Keynote Speech

[High-level Political Conference for the Purpose of Signing the United Nations Convention against Corruption] 

Mérida, Mexico

December 9, 2003



Nam-joo Lee


Korea Independent Commission Against Corruption





Mr. Chairman, distinguished delegates and ladies and gentlemen!


It is my great honor and pleasure to speak at this historic conference on behalf of the Korean government. As the Chairman of the Korea Independent Commission Against Corruption (KICAC), I am most honored to be here to sign the United Nations Convention against Corruption.


We gathered here today out of our strong endorsement for the efforts to fight corruption which has been underway within the UN framework.


I firmly believe that what brought us here together is our strong and long-held desire to build up a clean and transparent society. Particularly, I would like to commend the colleagues in the UN Office on Drugs and Crime for their hard work. What should not be overlooked as well is the commitment of delegate members, who did not spare their time and energy to finalize this Convention.


Honorable chairman and distinguished guests!


It is not an exaggeration to say that we are standing at a moment, when a new chapter is being written in anti-corruption history. The first attempt to set out global anti­corruption rules dates back to 1978, when international code for business ethics was established. Since then, various efforts have been followed and thus resulted in the fruition of this Convention.


We know all too well that degree of corruption varies from country to country, but all of them, developed or developing, are faced with the common challenge of combating corruption. That is why we need international cooperation as well as national level efforts.


It is somewhat true that anti-corruption movements have been led by the developed world, mostly EU or OECD members. However, anti-corruption cooperation has now become an irresistible trend and moved up to global stage thanks to the birth of the Convention.


I am sure that the drafting and implementation of this Convention is a landmark achievement that could substantially contribute to the enhancement of transparency and the eradication of corruption in the global community.


It is my hope that all the governments would endorse this noble and concerted undertaking to root out the deep-seated evil on earth. For doing so, the will and support from the leadership of each government is essential and can make a greater difference.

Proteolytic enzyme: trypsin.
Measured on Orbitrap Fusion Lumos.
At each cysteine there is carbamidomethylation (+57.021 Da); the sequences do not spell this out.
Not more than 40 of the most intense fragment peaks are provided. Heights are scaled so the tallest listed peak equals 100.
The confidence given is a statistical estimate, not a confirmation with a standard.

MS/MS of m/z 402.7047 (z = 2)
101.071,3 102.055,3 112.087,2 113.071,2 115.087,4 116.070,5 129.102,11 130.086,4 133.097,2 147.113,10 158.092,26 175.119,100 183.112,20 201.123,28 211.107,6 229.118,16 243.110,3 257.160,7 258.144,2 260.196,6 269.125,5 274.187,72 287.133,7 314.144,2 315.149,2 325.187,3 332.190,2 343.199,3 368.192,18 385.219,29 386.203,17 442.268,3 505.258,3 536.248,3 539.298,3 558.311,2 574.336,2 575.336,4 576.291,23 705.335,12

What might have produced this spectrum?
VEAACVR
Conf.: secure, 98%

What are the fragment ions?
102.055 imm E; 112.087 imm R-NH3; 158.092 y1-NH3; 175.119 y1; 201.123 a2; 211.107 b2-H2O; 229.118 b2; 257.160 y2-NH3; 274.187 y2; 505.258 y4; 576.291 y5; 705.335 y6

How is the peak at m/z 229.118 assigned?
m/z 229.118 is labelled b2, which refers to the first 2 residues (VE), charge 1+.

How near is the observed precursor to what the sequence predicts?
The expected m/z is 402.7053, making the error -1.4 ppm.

I wish that building upon today's progress, we can move forward to the attaining of our common hope: constructing a corruption-free and transparent village in this world and passing it down to the next generation.


Ladies and gentlemen!


The Korean government, faced with an increasing public demand for eradicating corruption to fit its economic status, has strived to address the domestic needs and at the same time has been actively engaged in international anti-corruption cooperation.


Korea hosted the 11th International Anti-Corruption Conference and 3`d Global Forum in Seoul, May this year. Through the two most renowned conferences in the field, we added to the momentum for the strengthening of cooperation among governments and NGOs.


On a regional cooperation front, the Korean government has worked with peer countries in the Asia Pacific to facilitate the implementation of anti-corruption policies and build up mutual assistance system. One result of such efforts was reflected on the APEC Leaders' Declaration issued at the Bangkok conference in October, 2003.


In compliance with this Convention, the Korean government will ensure that it will endeavor to ratify the Convention at the earliest date possible and follow up with the necessary legislations or amendments.


Let me conclude by celebrating this conference once again and I hope the signing of this Convention will lay a cornerstone for the earlier construction of a corruption-free world.


Last but not least, I sincerely ask all of you to continuingly support and encourage our Commission so that it can play more important and meaningful role in addressing corruption in Korea and in the world.


Thank you for your attention.